Last week, we ran the story Paying Down Technical Debt. This week, we’re discussing that very topic with Gene Kim (@realgenekim). As a follower of DevOps trends, you probably are already aware of his most recent book project, The DevOps Cookbook, and most certainly his previous works, The Visible Ops Handbook and The Phoenix Project: A Novel About IT, DevOps, and Helping Your Business Win.
Gene also founded the security firm Tripwire and was the CTO there for 13 years. Gene has made a career of studying high performance companies and we’re please he took the time to share with us his thoughts on technical debt.
DevOps.com: Tell us what has been keeping Gene Kim busy lately?
Gene: There is a lot going on. Right now, I’m very concentrated on the DevOps Enterprise Summit taking place in San Francisco October 21 through October 23. The summit will focus on Lean IT, DevOps, and Continuous Delivery. We’re pretty excited about it. We have 50 speakers from large enterprises such as GE, Disney, and Macy’s, and other incredible speakers.
DevOps.com: Sounds like a great event, Gene. I’m curious to get your thoughts on technical debt. Some people argue that it doesn’t exist. Others contend that it does. Does technical debt exist, and if so how do you define it?
Gene: There is a great definition of technical debt that was given by Ward Cunningham: “Shipping first time code is like going into debt. A little debt speeds development so long as it is paid back promptly with a rewrite. … The danger occurs when the debt is not repaid. Every minute spent on not-quite-right code counts as interest on that debt. Entire engineering organizations can be brought to a standstill under the debt load of an unconsolidated implementation, object-oriented or otherwise.”
My simple take on that quote is that technical debt is what you feel the next time you want to make a change. It accrues from not only all the shortcuts you make in a project when it’s rushed, but even every time the developers don’t write an automated test – every time that you don’t do data code analysis. When you skip these things, the debt builds up every day. It’s basically all the variants, from the right way to do things versus the way we actually do things. The more of those that accumulate create this ever-increasing amount of technical debt.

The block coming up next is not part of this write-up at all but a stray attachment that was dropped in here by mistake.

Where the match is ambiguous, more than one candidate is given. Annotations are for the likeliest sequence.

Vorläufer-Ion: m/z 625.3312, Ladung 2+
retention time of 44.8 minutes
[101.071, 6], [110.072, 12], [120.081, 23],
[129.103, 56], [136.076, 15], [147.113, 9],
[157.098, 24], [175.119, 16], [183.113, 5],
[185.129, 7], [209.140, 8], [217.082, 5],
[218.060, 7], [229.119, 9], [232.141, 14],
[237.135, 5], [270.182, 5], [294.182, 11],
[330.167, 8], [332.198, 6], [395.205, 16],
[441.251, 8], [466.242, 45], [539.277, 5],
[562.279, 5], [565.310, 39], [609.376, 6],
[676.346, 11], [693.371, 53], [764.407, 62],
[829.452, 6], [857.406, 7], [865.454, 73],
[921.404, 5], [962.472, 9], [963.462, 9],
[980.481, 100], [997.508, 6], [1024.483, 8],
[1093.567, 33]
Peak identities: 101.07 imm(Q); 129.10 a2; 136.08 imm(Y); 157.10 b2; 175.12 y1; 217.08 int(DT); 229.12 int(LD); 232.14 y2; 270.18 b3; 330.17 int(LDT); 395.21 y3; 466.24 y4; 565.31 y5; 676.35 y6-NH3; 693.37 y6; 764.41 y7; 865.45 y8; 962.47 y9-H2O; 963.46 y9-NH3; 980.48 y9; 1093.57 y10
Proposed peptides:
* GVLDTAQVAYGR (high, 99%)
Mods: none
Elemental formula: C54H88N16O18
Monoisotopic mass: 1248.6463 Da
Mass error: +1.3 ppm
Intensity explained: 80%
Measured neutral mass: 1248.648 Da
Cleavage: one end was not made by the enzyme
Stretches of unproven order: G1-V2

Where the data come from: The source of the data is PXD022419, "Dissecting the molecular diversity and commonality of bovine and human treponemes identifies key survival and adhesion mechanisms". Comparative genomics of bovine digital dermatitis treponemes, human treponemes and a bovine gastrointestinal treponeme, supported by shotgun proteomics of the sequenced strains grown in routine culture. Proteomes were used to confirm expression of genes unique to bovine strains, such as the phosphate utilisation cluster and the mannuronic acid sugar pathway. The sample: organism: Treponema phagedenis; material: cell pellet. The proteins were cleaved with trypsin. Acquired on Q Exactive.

DevOps.com: What does technical debt commonly look like in an enterprise?
Gene: Randy Shoup gave a great talk on this, The Virtuous Cycle of Velocity: What I Learned About Going Fast at eBay and Google, at FlowCon San Francisco 2013, when he was CTO at KIXEYE. In that talk, Shoup provided the countermeasure to technical debt. He stated that any sort of thing that affected performance and quality, as defined by reliability of scaling, was treated as a priority zero defect.
Essentially, what he’s saying is whenever there’s a reliability or a scaling issue, it’s treated as a priority zero defect. In other words, it is as bad as a site down issue. What it means is that it’s like Toyota and when they have a serious issue, everyone stops work in order to swarm the problem until it is resolved. If they can contribute to helping the problem, they do. This is the opposite of what happens in most organizations, where it’s “never my problem” and when technical debt is allowed to accrue. Where you put problems on to the defect backlog, you put it into the security remediation queue, but it will never get done.